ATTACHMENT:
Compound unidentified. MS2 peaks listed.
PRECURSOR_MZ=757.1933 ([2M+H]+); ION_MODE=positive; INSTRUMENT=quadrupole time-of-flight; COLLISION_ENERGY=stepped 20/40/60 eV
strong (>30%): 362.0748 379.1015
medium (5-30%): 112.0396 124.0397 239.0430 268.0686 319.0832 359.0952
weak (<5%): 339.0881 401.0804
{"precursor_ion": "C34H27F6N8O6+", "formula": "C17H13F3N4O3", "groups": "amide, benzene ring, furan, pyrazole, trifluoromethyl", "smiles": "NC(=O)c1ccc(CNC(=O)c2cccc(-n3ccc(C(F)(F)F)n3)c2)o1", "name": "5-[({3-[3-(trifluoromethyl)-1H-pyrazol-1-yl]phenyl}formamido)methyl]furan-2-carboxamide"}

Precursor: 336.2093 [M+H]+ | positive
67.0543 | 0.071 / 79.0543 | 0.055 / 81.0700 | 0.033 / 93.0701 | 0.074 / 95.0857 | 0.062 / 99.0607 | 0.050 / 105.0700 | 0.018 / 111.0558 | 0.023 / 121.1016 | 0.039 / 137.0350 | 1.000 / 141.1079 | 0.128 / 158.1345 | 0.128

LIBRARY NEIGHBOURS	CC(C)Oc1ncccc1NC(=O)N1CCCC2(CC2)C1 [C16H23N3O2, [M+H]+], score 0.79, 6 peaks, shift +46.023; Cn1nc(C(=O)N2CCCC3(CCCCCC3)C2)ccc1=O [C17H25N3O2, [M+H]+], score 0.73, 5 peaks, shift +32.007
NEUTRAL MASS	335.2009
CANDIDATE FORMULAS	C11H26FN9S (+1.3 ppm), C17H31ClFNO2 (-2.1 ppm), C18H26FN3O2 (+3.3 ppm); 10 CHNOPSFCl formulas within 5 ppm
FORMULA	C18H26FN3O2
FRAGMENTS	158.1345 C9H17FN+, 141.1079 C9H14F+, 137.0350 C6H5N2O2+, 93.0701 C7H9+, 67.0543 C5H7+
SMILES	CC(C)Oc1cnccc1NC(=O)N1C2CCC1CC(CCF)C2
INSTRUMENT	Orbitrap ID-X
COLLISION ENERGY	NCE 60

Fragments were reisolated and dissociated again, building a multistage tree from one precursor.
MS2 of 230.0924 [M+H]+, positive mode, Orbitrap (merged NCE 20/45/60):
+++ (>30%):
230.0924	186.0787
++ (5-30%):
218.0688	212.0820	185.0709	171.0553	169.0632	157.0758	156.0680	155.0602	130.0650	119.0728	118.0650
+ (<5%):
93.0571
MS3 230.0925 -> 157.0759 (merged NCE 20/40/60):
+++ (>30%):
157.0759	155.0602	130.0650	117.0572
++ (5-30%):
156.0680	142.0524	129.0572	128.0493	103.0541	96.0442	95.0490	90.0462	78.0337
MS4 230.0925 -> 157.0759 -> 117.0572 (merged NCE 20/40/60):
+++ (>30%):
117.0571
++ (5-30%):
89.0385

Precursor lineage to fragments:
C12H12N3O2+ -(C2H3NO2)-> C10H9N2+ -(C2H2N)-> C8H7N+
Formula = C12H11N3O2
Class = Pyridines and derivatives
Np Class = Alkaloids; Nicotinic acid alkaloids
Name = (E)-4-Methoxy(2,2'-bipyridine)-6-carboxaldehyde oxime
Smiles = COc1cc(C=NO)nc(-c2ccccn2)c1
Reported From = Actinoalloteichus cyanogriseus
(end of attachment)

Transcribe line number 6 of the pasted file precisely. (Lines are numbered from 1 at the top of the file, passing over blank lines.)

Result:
{"precursor_ion": "C34H27F6N8O6+", "formula": "C17H13F3N4O3", "groups": "amide, benzene ring, furan, pyrazole, trifluoromethyl", "smiles": "NC(=O)c1ccc(CNC(=O)c2cccc(-n3ccc(C(F)(F)F)n3)c2)o1", "name": "5-[({3-[3-(trifluoromethyl)-1H-pyrazol-1-yl]phenyl}formamido)methyl]furan-2-carboxamide"}